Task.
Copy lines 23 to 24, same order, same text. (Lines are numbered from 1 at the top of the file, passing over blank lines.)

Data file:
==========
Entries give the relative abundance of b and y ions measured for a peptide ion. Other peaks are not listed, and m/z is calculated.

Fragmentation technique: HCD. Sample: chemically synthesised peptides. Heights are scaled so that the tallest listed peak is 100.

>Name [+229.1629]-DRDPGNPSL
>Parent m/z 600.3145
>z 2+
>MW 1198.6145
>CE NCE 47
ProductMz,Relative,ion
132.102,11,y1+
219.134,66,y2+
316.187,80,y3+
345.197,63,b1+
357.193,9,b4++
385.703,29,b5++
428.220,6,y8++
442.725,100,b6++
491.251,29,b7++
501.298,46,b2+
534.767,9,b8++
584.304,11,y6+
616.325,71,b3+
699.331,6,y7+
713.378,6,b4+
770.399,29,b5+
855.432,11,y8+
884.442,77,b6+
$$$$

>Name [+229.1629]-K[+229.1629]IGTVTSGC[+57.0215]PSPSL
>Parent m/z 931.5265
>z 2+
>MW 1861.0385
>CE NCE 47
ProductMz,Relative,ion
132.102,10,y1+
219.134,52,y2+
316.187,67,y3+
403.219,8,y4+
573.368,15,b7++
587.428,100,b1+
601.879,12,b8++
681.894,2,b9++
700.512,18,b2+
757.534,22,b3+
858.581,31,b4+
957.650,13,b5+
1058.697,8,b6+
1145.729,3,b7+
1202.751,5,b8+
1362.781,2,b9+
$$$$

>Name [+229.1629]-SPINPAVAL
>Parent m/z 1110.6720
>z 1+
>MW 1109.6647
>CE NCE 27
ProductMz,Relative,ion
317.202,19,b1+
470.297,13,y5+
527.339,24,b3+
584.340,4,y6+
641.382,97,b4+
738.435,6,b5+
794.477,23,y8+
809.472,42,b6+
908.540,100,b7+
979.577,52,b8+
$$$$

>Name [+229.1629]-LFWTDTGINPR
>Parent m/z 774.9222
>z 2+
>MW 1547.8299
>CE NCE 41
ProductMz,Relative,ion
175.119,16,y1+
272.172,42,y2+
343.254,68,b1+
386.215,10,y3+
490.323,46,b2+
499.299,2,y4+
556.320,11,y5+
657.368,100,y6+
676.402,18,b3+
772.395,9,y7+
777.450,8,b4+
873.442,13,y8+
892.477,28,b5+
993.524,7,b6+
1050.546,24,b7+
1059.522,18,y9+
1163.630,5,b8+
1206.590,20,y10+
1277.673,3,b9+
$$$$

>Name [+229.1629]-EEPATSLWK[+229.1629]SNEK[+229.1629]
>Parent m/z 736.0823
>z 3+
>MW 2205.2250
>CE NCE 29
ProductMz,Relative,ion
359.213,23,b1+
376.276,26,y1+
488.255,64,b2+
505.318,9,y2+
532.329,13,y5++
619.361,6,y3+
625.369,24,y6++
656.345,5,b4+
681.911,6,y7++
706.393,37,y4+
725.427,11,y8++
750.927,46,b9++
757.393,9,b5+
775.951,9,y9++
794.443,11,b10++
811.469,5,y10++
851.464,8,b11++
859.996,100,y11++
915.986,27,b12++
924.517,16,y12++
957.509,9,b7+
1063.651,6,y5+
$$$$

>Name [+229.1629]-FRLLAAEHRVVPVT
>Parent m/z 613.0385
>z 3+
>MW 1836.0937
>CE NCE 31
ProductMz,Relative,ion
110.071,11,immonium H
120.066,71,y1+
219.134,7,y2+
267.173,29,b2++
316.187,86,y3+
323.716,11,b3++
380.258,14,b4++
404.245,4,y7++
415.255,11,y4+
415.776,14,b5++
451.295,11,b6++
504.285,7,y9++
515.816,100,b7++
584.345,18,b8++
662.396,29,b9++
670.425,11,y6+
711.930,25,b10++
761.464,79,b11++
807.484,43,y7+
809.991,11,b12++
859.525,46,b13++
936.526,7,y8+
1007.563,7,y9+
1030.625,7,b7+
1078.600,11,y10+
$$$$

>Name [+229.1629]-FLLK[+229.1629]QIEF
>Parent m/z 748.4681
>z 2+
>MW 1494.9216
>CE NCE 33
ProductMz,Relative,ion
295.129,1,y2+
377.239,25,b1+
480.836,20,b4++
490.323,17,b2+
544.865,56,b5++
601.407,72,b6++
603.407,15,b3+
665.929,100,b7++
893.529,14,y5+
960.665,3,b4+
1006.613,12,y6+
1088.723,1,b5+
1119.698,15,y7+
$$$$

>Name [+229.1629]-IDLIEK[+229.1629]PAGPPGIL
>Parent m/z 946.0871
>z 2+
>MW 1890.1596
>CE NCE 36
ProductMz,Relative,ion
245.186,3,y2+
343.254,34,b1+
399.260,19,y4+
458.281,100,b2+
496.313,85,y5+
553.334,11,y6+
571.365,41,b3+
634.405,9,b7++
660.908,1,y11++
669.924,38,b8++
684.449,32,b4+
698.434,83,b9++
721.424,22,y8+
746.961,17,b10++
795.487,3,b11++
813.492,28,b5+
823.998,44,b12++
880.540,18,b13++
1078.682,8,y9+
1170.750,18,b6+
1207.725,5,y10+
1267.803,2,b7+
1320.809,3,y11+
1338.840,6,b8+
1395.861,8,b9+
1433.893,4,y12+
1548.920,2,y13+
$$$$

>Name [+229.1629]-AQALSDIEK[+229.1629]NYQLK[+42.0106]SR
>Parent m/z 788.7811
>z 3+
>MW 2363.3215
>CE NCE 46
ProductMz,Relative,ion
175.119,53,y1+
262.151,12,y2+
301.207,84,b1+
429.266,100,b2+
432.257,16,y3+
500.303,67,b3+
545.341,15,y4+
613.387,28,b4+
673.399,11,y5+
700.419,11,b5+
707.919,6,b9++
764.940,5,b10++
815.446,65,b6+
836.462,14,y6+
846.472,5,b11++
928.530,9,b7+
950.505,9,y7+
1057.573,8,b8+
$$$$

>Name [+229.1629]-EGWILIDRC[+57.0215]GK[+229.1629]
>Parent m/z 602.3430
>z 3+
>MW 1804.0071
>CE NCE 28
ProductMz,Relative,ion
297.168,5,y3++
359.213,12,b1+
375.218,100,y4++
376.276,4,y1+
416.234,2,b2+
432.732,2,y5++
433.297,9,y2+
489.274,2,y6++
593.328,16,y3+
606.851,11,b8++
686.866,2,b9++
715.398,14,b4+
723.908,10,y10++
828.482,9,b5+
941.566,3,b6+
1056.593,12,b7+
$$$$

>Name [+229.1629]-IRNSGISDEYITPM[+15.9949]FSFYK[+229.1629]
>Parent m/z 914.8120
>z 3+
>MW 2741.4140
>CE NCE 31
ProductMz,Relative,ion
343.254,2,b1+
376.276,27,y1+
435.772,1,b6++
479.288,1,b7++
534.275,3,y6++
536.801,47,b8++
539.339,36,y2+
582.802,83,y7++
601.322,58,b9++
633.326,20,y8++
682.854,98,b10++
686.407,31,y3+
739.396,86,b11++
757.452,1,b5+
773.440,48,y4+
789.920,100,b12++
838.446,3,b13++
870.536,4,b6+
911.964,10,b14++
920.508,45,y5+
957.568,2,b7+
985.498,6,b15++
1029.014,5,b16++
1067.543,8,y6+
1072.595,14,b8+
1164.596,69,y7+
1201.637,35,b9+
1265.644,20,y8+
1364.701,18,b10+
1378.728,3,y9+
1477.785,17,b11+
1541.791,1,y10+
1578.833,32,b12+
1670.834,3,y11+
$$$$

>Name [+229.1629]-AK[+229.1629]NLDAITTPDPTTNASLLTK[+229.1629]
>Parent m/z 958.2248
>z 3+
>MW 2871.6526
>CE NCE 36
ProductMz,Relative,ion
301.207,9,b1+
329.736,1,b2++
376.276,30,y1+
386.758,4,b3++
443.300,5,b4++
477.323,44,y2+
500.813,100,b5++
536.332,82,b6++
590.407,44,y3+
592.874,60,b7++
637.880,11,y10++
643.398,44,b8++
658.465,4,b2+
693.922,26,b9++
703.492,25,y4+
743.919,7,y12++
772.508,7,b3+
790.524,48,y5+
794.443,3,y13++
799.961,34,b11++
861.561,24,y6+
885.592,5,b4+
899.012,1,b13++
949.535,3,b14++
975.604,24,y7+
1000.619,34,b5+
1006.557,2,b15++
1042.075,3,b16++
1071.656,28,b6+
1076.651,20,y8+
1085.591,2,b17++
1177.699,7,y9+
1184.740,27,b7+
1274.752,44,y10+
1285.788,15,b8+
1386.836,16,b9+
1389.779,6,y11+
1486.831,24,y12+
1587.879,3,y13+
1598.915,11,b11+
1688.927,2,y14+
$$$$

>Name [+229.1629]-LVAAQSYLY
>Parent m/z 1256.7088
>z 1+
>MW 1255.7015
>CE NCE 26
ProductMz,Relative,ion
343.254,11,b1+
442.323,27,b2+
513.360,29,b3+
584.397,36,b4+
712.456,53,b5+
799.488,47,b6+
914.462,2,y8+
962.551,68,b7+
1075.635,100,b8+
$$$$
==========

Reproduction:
713.378,6,b4+
770.399,29,b5+